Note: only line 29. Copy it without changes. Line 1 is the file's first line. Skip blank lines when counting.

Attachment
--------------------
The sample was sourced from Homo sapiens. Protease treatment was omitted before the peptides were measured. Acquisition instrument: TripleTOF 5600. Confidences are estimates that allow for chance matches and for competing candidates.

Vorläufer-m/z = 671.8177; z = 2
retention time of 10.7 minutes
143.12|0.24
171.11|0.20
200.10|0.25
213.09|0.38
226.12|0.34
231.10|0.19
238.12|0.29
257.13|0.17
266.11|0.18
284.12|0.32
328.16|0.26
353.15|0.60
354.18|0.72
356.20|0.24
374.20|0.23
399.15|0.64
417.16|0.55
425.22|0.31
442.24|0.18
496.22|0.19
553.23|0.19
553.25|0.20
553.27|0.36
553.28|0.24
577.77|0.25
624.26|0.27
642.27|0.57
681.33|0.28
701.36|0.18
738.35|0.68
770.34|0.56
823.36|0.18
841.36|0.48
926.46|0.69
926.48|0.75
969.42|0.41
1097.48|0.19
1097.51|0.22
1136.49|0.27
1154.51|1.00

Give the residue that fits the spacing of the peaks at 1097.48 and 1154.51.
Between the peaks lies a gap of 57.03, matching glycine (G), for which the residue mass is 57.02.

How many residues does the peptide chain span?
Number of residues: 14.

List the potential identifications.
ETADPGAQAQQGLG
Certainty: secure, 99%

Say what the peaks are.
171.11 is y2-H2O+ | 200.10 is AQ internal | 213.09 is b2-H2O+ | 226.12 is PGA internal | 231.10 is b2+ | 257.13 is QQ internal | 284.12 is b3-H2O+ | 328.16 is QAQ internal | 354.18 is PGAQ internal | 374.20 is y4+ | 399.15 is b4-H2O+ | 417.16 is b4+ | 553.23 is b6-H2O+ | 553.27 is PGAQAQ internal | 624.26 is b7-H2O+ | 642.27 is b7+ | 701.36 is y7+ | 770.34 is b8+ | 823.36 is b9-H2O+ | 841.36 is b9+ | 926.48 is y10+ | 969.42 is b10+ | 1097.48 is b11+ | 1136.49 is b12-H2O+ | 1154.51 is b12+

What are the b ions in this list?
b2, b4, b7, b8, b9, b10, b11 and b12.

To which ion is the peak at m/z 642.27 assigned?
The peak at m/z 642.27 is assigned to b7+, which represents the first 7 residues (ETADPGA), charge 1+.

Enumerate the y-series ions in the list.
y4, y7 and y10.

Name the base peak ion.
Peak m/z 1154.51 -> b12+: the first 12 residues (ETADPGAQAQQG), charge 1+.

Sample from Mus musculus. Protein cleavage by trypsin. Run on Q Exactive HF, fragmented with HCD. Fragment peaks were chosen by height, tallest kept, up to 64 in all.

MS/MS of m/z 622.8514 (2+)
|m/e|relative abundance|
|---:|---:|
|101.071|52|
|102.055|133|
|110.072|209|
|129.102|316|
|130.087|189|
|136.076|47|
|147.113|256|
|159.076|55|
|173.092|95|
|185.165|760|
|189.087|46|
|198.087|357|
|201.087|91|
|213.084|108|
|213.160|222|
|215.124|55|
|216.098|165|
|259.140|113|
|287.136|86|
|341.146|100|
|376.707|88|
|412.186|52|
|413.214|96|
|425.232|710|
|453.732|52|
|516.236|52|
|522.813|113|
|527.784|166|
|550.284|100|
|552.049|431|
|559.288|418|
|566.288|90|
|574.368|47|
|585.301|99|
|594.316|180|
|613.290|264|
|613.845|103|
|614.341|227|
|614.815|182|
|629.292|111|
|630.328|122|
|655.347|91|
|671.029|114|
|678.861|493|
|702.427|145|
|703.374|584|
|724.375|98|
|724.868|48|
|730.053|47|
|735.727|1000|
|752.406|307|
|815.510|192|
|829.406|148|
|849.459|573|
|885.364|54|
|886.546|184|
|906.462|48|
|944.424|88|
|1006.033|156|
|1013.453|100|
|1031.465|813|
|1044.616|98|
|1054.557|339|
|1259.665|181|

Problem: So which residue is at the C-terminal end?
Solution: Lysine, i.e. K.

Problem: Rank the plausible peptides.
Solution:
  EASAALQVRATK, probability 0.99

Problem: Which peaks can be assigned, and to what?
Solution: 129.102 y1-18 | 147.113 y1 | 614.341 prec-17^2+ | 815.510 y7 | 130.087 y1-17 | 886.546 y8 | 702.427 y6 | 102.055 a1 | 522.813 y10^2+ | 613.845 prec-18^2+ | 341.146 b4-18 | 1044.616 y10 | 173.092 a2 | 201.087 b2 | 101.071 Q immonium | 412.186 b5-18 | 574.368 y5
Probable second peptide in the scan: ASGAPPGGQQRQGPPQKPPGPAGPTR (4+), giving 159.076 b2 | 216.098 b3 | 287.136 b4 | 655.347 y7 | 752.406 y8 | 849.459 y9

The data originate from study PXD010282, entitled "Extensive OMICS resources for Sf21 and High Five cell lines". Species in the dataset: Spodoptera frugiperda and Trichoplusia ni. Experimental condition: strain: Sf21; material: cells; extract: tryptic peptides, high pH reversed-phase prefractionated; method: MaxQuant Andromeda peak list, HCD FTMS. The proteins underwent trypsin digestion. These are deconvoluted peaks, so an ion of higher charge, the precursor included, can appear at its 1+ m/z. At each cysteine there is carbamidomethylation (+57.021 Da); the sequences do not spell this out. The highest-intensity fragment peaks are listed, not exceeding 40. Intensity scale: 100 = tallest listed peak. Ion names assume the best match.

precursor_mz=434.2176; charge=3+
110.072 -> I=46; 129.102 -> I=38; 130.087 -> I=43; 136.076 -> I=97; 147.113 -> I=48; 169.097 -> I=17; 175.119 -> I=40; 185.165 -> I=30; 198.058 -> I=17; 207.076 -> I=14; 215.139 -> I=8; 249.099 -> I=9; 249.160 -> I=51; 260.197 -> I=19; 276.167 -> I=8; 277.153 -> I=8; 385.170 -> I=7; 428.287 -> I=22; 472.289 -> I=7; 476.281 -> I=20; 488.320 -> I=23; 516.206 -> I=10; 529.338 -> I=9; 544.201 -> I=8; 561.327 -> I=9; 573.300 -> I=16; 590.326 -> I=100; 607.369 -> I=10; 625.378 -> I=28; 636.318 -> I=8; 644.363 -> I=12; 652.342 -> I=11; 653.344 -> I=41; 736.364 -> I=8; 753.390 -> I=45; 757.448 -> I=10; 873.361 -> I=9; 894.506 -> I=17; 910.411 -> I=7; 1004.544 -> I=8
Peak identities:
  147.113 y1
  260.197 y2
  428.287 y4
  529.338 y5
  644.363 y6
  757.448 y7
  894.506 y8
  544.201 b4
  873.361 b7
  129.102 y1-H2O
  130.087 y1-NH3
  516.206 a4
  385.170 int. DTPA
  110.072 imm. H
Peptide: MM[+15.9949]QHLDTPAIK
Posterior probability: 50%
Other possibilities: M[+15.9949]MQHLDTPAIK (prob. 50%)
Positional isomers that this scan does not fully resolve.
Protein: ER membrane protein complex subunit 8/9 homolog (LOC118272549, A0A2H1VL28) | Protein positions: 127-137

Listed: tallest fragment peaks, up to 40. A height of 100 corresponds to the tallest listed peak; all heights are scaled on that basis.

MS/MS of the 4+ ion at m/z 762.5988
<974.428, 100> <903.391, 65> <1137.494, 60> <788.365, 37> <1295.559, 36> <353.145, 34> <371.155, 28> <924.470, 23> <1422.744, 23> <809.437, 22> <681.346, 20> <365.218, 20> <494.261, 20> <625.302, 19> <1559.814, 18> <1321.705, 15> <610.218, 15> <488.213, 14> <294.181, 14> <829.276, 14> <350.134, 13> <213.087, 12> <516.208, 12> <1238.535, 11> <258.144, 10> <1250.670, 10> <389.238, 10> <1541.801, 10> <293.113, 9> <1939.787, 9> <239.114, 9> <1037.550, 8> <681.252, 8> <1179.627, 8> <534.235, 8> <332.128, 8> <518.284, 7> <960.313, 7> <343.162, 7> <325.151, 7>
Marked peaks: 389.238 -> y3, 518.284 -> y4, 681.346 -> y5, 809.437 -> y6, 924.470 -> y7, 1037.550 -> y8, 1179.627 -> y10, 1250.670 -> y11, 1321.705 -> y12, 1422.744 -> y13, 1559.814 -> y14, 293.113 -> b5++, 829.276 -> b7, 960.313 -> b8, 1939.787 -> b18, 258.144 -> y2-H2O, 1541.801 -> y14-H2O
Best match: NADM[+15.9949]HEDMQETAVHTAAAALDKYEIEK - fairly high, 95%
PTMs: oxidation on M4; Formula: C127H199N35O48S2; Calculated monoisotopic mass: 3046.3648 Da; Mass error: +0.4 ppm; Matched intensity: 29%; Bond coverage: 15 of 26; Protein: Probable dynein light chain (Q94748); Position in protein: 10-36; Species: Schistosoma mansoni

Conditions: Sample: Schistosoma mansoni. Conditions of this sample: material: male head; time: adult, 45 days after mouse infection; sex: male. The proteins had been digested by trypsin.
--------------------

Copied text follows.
624.26|0.27